The Rock Pit - Hard rock, Metal and Blues Interviews, news & reviews from Australia and around the world

The Rock Pit - Hard rock, Metal and Blues Interviews, news & reviews from Australia and around the world


UDR | Release Date: August 28 2015


BOOKS & DVD'S 2009-2014 

You can’t make rock and Roll records on the fumes of past reputation, no matter how potent, and thankfully Motorhead never has. Here as a three piece they manage to sound both comfortably familiar and still suitably kick ass…

Motorhead is just one of those bands that found a sound, liked it, and stuck with in in the way that a band like AC/DC did: at the end of the day and in both cases it’s just dirty Rock N Roll with attitude and a touch of punk. The fact that Motorhead are still with us today and still making music like this 30 years after their commercial high water mark is testament both to the tenacity of main man Lemmy and his incredible unwillingness to change despite the seasons and despite what he pumps into his body. Indeed if anyone was to give Keith Richards a run for his money either pharmaceutically or as the icon of rock and Roll it could only be the Mr Kilmister.

If you like Motorhead you will like this album, two years after the very decent ‘Aftershock’ new opus ‘Bad magic’ sounds eve better and that in part may be due to the fact that Lemmy’s brush with ill health gave the band a little more time than usual to work on the songs.
And the songs are pretty damned good. Starting with the opening track ‘Victory or Die’ a typically Motorhead title, it’s a big bold song, fast (of course) and built around a suitably ostentatious blunt-edged riff and Lemmy’s distinctive guttural growls.  

In truth though despite the volume and distinctive sound of much of this platter there’s little to touch the opener, or ‘Thunder and lightning’ and ‘Evil Eye’ which I imagine will be most listeners’ standouts here – both songs deserve their place in any career spanning compilation. The rest is solid and bears repeat plays – like ‘Choking on Your Screams’ and the slower almost-ballad ‘Till the End’. The rest I’m not sure will stand the test of time, and that’s no disrespect – more an indication of a sizzling back-catalogue.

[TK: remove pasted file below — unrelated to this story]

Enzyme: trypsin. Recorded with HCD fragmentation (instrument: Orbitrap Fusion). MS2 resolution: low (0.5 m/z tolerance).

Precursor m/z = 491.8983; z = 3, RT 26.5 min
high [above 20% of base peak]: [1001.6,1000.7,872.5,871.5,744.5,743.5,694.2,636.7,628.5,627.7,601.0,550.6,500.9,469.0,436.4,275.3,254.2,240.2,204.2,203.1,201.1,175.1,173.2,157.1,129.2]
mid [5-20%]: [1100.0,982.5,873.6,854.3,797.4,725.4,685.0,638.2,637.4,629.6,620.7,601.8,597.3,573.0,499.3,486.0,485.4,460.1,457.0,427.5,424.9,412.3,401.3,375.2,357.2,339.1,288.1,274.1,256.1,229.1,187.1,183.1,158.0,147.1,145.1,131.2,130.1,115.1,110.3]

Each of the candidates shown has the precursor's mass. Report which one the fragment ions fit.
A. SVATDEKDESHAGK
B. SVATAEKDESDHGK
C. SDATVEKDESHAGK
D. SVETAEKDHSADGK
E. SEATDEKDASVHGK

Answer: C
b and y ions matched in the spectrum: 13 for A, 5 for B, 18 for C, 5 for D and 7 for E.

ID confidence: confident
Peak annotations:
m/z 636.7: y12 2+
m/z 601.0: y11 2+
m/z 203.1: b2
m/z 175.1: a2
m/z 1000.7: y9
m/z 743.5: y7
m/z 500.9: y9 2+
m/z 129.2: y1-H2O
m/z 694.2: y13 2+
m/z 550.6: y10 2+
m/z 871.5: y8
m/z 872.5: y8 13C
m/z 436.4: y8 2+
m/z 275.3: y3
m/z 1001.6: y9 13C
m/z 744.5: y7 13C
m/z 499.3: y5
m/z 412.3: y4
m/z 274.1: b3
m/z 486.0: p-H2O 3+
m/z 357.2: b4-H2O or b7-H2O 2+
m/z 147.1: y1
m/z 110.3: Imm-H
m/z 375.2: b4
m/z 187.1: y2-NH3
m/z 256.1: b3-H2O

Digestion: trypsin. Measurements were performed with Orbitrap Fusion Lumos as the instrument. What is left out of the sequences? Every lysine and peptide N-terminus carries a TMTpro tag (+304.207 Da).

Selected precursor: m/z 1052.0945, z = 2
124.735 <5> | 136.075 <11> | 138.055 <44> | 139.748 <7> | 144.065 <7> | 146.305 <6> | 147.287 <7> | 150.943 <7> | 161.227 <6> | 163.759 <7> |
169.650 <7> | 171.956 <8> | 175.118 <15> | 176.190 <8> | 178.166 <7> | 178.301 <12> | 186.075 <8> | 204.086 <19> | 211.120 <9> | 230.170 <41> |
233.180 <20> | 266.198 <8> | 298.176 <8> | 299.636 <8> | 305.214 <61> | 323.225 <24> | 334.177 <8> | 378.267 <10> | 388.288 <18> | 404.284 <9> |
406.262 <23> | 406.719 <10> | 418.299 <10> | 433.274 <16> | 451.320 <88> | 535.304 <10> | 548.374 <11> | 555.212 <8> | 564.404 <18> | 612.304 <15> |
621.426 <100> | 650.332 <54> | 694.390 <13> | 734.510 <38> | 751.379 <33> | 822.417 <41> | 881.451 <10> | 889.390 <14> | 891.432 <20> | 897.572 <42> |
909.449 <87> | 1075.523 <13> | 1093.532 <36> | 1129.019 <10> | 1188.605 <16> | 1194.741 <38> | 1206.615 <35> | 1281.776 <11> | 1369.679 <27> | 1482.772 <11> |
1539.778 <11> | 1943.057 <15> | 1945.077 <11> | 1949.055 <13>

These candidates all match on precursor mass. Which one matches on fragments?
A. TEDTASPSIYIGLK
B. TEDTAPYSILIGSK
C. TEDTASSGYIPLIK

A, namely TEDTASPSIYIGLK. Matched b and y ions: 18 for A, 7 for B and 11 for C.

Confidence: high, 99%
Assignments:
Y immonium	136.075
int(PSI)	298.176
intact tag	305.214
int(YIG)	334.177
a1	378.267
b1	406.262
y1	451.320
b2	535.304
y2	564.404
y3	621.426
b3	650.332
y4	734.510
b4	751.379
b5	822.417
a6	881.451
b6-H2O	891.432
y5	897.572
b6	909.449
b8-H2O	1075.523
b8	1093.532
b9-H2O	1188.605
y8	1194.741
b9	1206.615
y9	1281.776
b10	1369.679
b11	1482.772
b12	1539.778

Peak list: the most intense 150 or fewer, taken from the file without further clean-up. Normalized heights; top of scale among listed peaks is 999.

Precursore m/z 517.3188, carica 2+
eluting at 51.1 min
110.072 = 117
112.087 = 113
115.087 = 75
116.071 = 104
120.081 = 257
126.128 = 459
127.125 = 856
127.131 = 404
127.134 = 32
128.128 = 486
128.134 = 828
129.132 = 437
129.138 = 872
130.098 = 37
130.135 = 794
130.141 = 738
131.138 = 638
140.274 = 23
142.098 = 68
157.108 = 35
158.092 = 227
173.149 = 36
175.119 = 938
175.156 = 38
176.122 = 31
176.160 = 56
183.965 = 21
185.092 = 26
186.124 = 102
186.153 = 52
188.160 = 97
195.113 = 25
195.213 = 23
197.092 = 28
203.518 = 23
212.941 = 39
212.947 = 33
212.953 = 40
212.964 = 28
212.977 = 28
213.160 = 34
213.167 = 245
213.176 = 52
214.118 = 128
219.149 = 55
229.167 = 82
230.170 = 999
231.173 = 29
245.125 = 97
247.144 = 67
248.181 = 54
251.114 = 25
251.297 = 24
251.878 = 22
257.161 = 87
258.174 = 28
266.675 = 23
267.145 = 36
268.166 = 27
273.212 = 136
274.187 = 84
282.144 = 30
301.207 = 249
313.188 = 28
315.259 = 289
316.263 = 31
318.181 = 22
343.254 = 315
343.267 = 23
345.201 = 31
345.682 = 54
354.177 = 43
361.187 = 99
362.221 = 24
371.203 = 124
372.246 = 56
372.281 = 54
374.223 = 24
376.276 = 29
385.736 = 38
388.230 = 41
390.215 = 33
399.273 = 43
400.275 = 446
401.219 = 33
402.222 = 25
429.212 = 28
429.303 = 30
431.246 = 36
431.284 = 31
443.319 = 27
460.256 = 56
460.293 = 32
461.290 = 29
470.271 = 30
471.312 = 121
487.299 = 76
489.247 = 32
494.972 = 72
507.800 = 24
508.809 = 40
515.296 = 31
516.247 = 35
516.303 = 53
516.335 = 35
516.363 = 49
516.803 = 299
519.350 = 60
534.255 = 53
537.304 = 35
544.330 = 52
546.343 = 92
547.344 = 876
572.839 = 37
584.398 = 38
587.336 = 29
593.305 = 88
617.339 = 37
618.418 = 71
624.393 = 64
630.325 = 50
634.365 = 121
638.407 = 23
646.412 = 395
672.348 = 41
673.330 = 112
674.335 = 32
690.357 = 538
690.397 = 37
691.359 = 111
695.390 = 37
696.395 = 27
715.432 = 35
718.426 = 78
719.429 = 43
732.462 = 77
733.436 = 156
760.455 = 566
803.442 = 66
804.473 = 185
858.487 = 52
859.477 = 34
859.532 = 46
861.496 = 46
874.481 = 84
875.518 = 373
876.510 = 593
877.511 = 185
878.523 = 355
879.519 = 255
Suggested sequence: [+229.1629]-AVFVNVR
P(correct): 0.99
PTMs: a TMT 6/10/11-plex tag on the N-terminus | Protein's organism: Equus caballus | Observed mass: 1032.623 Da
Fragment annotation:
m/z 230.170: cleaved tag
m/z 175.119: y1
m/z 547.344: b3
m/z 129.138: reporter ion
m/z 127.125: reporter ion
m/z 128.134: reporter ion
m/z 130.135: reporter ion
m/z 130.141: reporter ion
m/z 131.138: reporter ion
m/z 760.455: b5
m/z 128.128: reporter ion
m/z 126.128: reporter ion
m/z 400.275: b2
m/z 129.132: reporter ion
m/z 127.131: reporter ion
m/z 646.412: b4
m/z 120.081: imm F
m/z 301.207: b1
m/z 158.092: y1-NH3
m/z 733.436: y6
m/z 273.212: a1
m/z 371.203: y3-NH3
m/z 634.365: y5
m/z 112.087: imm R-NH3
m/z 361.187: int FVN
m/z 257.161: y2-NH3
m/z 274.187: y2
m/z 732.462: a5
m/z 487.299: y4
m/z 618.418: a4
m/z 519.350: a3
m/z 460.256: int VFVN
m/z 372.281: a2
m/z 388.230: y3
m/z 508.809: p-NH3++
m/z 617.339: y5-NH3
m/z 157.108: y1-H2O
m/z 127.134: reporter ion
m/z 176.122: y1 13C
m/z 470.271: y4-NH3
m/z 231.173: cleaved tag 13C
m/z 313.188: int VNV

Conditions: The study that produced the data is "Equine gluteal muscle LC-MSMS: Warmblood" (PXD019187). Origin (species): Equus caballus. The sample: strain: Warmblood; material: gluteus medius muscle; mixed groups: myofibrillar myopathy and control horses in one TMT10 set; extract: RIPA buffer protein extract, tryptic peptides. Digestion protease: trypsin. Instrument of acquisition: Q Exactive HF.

The biggest surprise perhaps though is the powerful cover of The Stones ‘Sympathy for the Devil’ a song so well known and loved you can’t help but think it won’t work, but it does. Motorhead though have played the covers game before perhaps most notably with their remake of The Kingsmen’s ‘Louie Louie’ way back on 1979’s ‘Overkill’ album. There has also been their title tune ‘Motorhead’ one of Hawkwind’s finest, though notably penned by Lemmy, and collaborations with Wendy O Williams – Tammy Wynette’s ‘Stand By Your Man’ and Girlschool ‘Please Don’t Touch’ – originally recorded by Johnny Kidd and the Pirates. None are better than this.

If you thought that Motorhead had nothing left to say ‘Bad Magic’ proves you wrong, this is a fine return, let’s hope that after their show in Austin recently that it’s not the end of this fine band as a live act. God bless Lemmy and all who sail with him…




by Mark Rockpit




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